Driving Your Business Into the Future
This article appeared in the Summer 2016 issue of CLDA Magazine.
Eighty-eight percent of current family business owners believe their family will control their business in five years. But statistics undermine this belief: less than a third of family owned businesses survive the transition from first generation to second, and just 10 percent continue to the third generation.
In the courier industry, some 60 percent of business owners are looking to leave the industry in the next five years. For many, selling the business to another company may be a very likely scenario.
During a recent conversation on future plans for New Orleans courier company QCS Logistics, CEO Ronnie Burns and son Jason Burns shared their perspectives on the challenges and difficulties of bringing on the second generation, and the mutual respect and compromise that have eased the transition as Jason takes on more day-to-day decision-making.
AVOIDING COMMON TRAPS FOR FAMILY OWNED BUSINESSES
Ronnie Burns was a bank executive when he founded QCS Logistics 32 years ago. Starting out as Quick Courier Services, Inc. in 1984, the company had one car and three employees, and tracked deliveries with index cards on a board. One of the largest courier companies in Louisiana and an Inc. 5000 “Fastest Growing Private Company,” today QCS has more than 75 vehicles and completes more than 1,000 deliveries a day.
From day one Ronnie Burns wanted his sons to be part of the company’s future. “When we started this company 30-plus years ago, obviously I wanted my sons to be in the business. I wanted this business to be their business,” he says.
The failure of family owned businesses is often due to several common traps, according to an article in the Harvard Business Review. Some proprietors of family owned firms make their children feel obligated to join the company, which can backfire by creating a crop of managers who aren’t interested in being there. On the flip side, subsequent generations may feel a sense of entitlement and see the business as a fallback option where there will always be a place for them regardless of skill set, experience or commitment to the business.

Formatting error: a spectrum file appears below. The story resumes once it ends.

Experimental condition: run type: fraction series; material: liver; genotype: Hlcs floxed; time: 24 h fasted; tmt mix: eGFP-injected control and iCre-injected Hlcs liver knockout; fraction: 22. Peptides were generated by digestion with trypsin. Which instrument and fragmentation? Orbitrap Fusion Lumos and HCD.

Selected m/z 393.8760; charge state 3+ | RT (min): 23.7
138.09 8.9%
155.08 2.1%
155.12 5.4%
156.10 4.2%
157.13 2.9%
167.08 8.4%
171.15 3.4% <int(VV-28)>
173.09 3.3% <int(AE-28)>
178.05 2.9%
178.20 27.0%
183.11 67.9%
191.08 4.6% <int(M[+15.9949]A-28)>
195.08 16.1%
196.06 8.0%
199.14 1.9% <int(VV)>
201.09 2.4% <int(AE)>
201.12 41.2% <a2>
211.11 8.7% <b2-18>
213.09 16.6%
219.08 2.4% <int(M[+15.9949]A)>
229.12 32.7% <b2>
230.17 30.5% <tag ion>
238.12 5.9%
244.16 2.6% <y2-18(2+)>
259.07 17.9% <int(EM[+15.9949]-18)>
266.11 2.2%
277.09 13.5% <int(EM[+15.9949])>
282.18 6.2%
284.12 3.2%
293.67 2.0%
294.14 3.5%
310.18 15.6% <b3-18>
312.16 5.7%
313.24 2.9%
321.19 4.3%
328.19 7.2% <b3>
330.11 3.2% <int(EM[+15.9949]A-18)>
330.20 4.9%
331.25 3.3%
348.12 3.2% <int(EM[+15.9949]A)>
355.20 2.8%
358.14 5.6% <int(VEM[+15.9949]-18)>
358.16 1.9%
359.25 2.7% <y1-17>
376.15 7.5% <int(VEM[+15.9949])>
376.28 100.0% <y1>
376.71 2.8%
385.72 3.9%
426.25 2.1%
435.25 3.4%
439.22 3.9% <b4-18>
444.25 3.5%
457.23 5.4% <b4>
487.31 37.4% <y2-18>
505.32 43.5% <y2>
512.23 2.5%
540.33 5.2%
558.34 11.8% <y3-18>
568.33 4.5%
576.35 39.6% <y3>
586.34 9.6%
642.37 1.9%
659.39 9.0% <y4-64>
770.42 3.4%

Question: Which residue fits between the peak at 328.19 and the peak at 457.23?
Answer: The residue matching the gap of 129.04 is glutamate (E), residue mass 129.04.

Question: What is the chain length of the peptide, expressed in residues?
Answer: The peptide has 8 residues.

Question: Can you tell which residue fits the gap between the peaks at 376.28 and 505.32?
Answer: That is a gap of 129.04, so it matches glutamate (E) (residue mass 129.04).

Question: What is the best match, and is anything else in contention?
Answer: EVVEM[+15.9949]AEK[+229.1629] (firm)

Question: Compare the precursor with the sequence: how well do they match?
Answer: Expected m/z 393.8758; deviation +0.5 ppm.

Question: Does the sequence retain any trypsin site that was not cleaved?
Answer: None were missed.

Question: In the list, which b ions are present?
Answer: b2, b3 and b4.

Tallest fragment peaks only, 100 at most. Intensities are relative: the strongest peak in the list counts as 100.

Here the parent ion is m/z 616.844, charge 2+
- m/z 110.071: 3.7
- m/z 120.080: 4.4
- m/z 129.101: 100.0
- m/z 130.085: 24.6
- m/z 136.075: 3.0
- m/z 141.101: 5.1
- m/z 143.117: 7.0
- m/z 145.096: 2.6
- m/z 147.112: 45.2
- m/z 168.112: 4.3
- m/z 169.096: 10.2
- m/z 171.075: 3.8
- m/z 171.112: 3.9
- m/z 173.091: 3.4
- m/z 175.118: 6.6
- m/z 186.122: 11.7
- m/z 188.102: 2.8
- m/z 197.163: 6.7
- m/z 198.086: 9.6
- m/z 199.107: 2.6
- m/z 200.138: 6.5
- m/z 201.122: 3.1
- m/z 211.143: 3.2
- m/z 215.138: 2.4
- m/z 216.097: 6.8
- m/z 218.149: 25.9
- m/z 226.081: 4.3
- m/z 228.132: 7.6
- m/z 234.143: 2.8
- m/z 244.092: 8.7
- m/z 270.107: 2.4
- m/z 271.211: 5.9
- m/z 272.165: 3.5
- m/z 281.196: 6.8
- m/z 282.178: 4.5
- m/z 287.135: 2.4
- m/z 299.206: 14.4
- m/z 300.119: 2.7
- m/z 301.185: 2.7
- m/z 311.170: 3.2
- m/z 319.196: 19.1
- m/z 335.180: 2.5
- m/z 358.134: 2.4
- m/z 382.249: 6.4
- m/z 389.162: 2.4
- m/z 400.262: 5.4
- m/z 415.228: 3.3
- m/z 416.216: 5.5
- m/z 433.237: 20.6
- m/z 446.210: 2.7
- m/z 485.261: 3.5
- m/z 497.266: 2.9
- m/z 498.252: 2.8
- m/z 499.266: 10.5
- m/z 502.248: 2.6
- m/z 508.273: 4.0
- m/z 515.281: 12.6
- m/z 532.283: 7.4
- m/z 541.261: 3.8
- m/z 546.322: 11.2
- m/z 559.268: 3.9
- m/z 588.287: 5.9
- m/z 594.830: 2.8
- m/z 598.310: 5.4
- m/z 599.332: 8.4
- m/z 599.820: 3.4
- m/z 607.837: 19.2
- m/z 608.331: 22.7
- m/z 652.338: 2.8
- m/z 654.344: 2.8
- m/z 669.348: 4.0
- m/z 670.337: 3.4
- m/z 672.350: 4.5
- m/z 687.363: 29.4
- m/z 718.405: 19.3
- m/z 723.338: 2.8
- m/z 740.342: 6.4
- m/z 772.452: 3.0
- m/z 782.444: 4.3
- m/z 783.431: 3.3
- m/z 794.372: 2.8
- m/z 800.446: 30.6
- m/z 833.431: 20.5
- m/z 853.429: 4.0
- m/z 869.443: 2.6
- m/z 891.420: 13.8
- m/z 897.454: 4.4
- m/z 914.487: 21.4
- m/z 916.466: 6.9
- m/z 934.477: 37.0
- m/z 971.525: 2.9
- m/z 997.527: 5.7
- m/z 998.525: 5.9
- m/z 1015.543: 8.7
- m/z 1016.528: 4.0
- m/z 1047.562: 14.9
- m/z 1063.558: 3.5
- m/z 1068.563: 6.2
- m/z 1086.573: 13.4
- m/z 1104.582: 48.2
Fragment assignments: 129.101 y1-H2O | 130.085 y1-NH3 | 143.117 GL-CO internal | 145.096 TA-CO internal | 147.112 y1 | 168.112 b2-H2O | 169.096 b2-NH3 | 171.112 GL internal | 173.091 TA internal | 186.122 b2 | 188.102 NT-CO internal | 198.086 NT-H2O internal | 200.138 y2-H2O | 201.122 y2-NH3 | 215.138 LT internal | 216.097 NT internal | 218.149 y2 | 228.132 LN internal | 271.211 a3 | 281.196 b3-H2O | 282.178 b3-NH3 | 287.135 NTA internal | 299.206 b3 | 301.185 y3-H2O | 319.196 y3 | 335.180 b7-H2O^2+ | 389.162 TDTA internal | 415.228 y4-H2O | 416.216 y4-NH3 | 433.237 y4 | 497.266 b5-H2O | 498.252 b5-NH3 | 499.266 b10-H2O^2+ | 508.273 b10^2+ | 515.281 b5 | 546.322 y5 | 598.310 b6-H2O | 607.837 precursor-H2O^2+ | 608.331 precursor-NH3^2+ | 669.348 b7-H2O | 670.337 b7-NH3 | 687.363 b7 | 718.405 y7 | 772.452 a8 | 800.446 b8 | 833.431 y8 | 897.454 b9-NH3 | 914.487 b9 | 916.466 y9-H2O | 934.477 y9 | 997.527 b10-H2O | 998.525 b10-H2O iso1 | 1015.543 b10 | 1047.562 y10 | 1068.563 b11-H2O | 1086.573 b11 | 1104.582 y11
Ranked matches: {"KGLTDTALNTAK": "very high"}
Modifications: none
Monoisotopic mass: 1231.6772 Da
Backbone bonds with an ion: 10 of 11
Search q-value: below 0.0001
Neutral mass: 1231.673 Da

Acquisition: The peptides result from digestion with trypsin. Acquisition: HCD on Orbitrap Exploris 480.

Another trap facing family owned businesses is that working and living in a family business can insulate family members from outside feedback creating silos where they are not challenged or inspired by outside voices. In contrast to publicly owned firms, in which the average CEO tenure is six years, many family businesses have the same leaders for 20 or 25 years, and these extended tenures can increase the difficulties of coping with shifts in technology, business models, and consumer behavior. Today family firms face new threats from growth in automation, globalization and a myriad of other changes in the way we make, order and receive goods.
“Succession should not be viewed as simply an exit strategy for when the founder retires but as the integration of the next generation of leaders into the company,” says Rosalind Butler, assistant director of the Tulane Family Business Center at Tulane University.
Click link to read the full article.
This article appeared in the Summer 2016 Issue of CLDA Magazine, the publication of the Customized Logistics & Delivery Assocation.